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Figures and facts: 5 decades of Tibet's development (2)
2008-04-14

2008/04/22


    BEIJING, April 14  -- The Lhasa riots on March 14 have stirred strong indignation among all ethnic groups living in Tibet. Facts and figures speak louder and show how much Tibet has transformed since its liberation.

    No roads to accommodate vehicles; no modern industry to make even a match; not a penny of local fiscal income; no vote from the common people... This is what Tibet was like before its liberation in 1951.

    However, since the founding of the Tibet Autonomous Region in September 1959, Tibet has witnessed significant progress in economic, political and cultural development, thanks to the policy of regional ethnic autonomy and the great support from the central government and people all over the country.

    Figures released by the statistic bureau of the region show the central government subsidized Tibet with 95 billion yuan ($13 billion) in the past five years.

    Before the 1950s Tibet had no industry except for a small armaments factory and a small mint set up by the 13th Dalai Lama. But in 1959 when the region was peacefully liberated, the gross output value of industry in Tibet leaped to 43.44 million yuan ($6.2 million).

    In 2007 Tibet witnessed a year-on-year increase of 18 percent on the gross output value of industry to reach 4.7 billion yuan ($670 million), according to statistics from the Reform and Development and Reform Commission of the Tibet Autonomous Region.

    Today Tibet boasts dozens of industries with local characteristics, including mining, green food and beverage, Tibetan medicine and handicrafts.

    There were more than 300 modern industrial enterprises in the region by the end of 2007, including two domestically renowned brand names, 12 local brand names and 23 enterprises as well as seven products exempt from export inspection due to their high quality.

    Apart from achievements in economy, Tibet has made great progress in the infrastructure construction, highlighted by the completion of the Qinghai-Tibet railway and several highways.

    The 1,956-kilometer Qinghai-Tibet Railway, which began operation in July 2006, is the world's highest and longest plateau railway. It has profound impact on Tibet's development since it ended the history of the landlocked region without railway.

    Completed in the mid-1950s, the road linking Tibet and Sichuan province is the first cement-surfaced road in Tibet, the longest plateau highway in the nation and also one of most difficult roads ever built in the world.

    It is of great importance to the economic and overall development of the region because it ended the history of transporting goods by manpower or animals. Since then, several other highways like Qinghai-Tibet Highway or Xinjiang-Tibet Highway have been built to bridge the gap between the geographically remote Tibet and the inland areas.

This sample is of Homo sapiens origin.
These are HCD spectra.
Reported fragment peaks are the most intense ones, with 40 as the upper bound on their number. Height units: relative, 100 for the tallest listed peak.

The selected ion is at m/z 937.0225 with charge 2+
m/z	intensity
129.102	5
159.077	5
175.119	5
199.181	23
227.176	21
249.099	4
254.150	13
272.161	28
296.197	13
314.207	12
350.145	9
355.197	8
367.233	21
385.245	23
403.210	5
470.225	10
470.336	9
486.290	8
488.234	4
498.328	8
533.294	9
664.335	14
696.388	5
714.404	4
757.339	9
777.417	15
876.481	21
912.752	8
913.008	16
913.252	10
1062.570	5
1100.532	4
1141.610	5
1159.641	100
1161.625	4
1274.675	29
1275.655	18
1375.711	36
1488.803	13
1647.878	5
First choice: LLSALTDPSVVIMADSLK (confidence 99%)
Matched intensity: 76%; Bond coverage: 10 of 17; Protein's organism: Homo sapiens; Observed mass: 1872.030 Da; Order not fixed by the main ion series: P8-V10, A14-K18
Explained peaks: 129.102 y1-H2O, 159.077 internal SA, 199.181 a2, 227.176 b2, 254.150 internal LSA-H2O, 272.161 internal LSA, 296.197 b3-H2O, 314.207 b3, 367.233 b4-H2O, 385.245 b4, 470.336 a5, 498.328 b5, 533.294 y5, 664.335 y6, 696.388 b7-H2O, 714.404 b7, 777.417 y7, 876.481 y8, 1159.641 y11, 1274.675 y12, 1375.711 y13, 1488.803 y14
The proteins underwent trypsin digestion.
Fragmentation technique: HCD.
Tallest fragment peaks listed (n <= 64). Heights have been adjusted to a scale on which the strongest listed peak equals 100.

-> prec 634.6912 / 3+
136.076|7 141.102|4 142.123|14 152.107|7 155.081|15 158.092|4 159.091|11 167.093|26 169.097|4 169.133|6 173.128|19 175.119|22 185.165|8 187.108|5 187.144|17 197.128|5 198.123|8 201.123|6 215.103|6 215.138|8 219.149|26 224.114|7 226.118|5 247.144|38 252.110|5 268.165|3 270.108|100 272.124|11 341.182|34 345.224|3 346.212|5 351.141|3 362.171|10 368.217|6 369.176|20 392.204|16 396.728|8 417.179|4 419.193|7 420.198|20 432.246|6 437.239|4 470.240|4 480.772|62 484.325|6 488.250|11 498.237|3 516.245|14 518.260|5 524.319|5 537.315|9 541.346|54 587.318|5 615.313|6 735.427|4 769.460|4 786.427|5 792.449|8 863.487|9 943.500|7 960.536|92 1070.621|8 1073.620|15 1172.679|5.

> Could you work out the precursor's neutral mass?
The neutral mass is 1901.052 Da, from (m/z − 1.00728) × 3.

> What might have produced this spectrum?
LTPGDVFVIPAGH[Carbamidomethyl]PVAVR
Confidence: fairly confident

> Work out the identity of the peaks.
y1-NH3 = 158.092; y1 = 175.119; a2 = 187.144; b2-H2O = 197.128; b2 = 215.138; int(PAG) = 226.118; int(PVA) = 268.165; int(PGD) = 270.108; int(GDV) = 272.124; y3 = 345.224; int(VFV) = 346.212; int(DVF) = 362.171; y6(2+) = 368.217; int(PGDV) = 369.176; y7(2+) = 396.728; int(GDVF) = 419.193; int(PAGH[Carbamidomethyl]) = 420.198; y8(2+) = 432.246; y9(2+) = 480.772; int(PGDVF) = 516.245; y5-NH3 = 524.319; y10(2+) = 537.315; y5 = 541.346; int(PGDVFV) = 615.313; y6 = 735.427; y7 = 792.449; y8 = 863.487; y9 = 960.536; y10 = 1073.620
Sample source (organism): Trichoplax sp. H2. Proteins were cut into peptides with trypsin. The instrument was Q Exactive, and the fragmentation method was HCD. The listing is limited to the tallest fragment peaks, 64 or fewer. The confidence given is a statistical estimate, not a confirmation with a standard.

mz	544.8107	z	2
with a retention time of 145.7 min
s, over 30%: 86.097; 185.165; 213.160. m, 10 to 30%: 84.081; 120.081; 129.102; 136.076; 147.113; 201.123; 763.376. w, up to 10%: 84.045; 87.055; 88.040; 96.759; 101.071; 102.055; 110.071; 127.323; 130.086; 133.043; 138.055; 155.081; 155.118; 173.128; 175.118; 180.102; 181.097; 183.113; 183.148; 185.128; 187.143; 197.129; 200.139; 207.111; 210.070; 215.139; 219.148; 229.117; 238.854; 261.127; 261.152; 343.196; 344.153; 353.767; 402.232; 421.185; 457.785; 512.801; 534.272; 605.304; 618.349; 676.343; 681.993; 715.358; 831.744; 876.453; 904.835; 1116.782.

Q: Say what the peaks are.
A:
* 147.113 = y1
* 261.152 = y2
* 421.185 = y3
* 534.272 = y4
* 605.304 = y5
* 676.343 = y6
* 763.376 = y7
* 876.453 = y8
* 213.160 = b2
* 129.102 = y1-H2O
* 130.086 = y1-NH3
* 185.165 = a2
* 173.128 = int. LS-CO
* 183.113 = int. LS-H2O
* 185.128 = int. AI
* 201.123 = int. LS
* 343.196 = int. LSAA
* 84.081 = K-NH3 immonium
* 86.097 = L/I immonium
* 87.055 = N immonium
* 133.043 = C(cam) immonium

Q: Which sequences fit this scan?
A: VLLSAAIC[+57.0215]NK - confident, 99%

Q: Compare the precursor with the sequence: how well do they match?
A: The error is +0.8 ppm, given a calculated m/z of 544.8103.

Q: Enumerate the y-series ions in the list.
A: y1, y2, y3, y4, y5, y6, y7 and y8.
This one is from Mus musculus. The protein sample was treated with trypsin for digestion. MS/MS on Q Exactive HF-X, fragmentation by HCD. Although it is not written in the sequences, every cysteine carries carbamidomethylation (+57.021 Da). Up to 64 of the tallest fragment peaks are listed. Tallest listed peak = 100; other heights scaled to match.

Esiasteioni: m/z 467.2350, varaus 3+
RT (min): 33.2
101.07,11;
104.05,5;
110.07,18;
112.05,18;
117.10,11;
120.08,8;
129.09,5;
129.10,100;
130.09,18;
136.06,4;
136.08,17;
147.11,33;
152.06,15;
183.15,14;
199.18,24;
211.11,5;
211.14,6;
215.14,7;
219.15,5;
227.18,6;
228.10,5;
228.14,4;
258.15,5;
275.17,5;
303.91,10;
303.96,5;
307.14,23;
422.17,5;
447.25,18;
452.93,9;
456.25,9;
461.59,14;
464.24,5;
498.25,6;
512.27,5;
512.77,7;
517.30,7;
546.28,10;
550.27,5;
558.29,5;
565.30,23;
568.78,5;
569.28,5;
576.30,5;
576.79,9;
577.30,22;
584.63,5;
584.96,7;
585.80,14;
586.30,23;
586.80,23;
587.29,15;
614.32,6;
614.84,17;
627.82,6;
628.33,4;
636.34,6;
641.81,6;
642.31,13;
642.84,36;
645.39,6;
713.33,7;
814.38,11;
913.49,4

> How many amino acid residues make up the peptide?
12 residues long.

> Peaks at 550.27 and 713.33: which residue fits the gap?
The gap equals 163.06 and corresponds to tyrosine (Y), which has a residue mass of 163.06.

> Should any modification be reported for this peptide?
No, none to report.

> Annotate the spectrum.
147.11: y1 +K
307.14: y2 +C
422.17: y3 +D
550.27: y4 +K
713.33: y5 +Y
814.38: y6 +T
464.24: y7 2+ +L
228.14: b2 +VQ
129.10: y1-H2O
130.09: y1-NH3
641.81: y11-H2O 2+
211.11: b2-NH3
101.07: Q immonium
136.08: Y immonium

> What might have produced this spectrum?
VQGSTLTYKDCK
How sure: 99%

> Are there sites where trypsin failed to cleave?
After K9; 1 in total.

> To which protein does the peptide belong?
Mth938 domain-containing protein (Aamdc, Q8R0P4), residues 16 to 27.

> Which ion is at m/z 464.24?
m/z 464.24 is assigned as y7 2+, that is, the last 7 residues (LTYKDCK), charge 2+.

Before 1959, Tibet had long been a society of feudal serfdom under the political and religious rule of lamas. The serfs making up more than 90 percent of Tibet's population lived no better than the slaves in the plantations in the southern states of America.

    The Democratic Reforms of 1959 put an end to Tibet's theocratic political system by abolishing the serfdom and introducing a new political system of people's democracy.

    In line with the Constitution, Tibetans enjoy the rights to administer their own affairs in their autonomous region and have an equal political position with people of other ethnic groups.

    The Tibetan people began to exercise their rights to vote and to stand for election. In the 2002 election for new leaders at the village, county, municipal and regional levels, 93.09 percent of people all over the autonomous region voted directly for their county leaders and in some counties the poll amounted to one hundred percent.

    At present, many Tibetans have become top leaders in both government and party organizations at all levels in the Tibet Autonomous Region, such as the five chairpersons of the government of the Autonomous Region.

    Some Tibetans also hold important posts in the central government. The Standing Committee of the National People's Congress, also known as the Chinese parliament, has always had at least one post of vice-chairman reserved for people from Tibet. At present, Ngapoi Ngawang Jigme and Pagbalha Geleg Namgyai are the NPC Standing Committee vice chairmen. This post was even reserved for the 14th Dalai Lama during the first few years of his exile in India.

    As a result of the huge financial input and support from the central government, the Tibetan people today lead a better life than before. Their traditions and religious beliefs are well respected and preserved.

    The government earmarked 20 million yuan (about $3 million) to solve the drinking water difficulties and ensure drinking water safety for 231,349 farmers and herdsmen.

    By 2007, over 56,600 households with 500,000 farmers and herdsmen have moved into new houses after the government launched a comfortable housing program since 2006.

    As Tibet has more than 1,700 religious sites for Tibetan Buddhism that accommodate 460,000 monks and nuns, four mosques with 3,000 Muslims and a Catholic church for 700 believers, the central government has allocated 570 million yuan ($81 million) for the preservation of 22 historical and cultural relics in the southwestern part of the region.

    Over the past two decades, the central and local governments have invested more than 700 million yuan ($100 million) in total in the preservation and maintenance of historical and cultural relics in Tibet. This covered more than 1,400 monasteries, cultural relics and religious sites.

    (Source: China Daily)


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